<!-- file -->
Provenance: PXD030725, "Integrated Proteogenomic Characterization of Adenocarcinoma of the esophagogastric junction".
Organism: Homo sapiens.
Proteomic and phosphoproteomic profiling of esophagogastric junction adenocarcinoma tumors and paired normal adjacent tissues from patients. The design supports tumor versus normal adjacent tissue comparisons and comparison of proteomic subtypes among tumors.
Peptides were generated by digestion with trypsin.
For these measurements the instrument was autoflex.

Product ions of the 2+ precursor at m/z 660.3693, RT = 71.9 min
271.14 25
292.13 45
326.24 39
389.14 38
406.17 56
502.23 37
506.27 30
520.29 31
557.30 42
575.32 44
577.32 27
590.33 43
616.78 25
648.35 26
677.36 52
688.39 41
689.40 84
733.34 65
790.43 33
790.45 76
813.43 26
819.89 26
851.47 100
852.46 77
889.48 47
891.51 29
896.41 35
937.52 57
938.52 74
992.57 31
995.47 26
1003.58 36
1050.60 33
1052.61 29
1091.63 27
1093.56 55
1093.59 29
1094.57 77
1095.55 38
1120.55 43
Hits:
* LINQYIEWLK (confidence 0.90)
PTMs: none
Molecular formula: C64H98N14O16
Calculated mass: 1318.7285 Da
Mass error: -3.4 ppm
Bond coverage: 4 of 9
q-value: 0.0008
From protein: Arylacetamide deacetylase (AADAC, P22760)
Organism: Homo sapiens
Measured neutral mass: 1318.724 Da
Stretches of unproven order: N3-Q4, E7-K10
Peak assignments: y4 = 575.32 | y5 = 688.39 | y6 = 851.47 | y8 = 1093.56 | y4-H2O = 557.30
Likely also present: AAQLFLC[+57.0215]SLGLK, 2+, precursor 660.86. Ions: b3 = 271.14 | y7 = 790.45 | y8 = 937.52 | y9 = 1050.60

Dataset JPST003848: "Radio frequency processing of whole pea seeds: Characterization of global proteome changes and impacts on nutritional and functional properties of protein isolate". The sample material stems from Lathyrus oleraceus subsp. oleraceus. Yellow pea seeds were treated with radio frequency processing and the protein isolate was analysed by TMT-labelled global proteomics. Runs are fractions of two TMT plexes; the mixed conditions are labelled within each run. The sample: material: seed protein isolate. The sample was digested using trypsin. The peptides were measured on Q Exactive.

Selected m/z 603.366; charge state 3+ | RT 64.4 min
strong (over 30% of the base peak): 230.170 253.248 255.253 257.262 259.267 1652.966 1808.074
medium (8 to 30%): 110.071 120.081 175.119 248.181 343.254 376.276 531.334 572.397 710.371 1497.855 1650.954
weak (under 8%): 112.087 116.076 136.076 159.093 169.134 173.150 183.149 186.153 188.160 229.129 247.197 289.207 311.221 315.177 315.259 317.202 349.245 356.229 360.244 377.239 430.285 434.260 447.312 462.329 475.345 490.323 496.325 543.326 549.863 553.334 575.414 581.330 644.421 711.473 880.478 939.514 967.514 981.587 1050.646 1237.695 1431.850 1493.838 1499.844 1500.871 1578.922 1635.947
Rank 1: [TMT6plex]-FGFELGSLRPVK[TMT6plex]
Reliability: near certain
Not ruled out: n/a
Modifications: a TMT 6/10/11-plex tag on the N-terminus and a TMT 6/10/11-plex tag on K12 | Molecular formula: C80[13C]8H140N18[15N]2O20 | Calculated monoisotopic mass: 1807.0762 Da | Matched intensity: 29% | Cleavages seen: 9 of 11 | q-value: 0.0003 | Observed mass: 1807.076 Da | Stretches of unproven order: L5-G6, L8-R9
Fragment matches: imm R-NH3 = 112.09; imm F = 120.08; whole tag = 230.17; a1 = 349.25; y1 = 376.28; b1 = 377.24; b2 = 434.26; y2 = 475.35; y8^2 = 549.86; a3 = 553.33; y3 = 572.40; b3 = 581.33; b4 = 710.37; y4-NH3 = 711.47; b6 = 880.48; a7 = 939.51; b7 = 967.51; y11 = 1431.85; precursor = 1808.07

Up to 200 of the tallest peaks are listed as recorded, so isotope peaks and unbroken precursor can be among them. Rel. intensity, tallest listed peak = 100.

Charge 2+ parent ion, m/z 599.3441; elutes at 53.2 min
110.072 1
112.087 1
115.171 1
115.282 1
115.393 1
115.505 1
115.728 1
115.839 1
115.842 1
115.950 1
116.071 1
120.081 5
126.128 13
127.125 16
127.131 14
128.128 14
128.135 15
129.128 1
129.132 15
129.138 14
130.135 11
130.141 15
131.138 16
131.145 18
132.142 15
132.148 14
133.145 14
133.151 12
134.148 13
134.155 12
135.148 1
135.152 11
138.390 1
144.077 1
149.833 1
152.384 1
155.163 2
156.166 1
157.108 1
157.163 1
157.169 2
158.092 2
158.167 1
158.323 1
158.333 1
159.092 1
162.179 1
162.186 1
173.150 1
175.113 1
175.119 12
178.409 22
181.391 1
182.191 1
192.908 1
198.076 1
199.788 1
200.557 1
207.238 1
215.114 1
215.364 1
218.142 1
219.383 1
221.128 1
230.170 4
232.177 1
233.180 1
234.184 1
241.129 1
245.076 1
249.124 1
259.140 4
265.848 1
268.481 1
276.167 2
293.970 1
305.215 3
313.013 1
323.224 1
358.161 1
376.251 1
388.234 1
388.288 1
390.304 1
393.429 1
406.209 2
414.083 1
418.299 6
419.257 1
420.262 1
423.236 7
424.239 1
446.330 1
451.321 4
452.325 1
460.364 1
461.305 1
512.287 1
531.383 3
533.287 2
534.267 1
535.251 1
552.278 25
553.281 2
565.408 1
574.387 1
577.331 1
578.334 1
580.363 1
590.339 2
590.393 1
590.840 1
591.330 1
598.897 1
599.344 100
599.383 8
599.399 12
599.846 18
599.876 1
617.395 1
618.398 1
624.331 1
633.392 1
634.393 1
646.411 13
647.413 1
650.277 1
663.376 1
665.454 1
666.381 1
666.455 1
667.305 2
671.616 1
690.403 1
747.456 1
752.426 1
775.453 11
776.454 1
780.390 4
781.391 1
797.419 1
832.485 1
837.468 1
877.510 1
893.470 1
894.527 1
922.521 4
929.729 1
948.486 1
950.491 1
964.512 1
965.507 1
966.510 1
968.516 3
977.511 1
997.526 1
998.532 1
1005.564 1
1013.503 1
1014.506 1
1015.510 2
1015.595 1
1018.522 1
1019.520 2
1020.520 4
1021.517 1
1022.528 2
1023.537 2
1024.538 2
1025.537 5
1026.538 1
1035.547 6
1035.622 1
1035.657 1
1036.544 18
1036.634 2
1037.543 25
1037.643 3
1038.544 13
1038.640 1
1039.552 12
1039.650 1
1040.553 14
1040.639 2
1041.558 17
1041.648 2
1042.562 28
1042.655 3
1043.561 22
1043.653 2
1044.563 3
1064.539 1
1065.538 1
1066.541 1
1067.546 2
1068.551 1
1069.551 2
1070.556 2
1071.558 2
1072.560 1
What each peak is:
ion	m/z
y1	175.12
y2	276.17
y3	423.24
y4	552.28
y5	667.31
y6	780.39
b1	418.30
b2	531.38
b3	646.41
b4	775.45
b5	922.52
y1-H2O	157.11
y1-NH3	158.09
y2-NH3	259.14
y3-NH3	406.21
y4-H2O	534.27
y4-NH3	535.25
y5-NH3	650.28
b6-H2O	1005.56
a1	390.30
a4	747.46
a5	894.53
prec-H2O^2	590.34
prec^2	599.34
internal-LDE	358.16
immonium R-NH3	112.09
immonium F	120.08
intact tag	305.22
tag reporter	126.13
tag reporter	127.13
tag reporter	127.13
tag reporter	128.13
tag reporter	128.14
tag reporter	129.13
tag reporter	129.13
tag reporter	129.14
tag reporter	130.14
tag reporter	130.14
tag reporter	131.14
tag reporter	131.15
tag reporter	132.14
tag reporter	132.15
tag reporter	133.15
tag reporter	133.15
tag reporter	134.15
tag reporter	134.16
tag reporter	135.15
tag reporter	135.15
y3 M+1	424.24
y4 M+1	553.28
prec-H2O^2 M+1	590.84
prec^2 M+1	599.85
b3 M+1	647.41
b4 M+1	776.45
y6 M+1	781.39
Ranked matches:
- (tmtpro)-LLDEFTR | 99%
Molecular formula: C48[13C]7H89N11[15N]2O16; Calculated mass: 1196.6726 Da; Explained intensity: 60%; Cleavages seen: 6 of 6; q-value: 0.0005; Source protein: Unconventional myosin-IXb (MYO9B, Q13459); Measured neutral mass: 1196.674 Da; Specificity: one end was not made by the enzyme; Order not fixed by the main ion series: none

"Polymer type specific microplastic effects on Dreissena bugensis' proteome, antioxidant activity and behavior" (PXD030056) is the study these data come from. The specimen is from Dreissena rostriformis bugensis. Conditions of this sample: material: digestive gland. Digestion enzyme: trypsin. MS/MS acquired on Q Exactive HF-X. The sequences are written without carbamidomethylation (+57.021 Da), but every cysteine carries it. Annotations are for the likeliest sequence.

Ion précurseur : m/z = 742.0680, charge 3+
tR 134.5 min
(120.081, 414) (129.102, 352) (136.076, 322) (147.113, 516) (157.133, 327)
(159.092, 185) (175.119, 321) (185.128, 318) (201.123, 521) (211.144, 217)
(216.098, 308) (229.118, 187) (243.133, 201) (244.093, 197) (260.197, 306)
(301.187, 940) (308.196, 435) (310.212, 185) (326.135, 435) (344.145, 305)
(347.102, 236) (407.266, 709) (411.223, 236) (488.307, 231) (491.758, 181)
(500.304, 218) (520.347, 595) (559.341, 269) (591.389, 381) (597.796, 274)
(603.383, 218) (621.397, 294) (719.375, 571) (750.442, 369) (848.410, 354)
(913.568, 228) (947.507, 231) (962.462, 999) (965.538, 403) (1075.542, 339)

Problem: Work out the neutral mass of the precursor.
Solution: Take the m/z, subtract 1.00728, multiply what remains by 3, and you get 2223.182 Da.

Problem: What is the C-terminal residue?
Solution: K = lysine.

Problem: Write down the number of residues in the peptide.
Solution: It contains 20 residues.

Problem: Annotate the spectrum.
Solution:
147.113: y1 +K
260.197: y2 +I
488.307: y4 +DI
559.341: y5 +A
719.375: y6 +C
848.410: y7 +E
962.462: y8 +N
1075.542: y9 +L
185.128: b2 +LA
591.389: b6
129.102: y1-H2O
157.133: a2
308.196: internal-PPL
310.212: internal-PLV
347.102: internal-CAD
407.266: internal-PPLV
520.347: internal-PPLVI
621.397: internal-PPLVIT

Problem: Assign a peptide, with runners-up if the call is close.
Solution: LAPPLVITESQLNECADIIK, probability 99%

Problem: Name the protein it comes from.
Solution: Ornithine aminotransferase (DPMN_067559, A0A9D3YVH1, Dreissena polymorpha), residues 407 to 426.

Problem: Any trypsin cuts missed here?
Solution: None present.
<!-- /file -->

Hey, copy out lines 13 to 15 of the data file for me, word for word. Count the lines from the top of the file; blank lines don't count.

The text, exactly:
506.27 30
520.29 31
557.30 42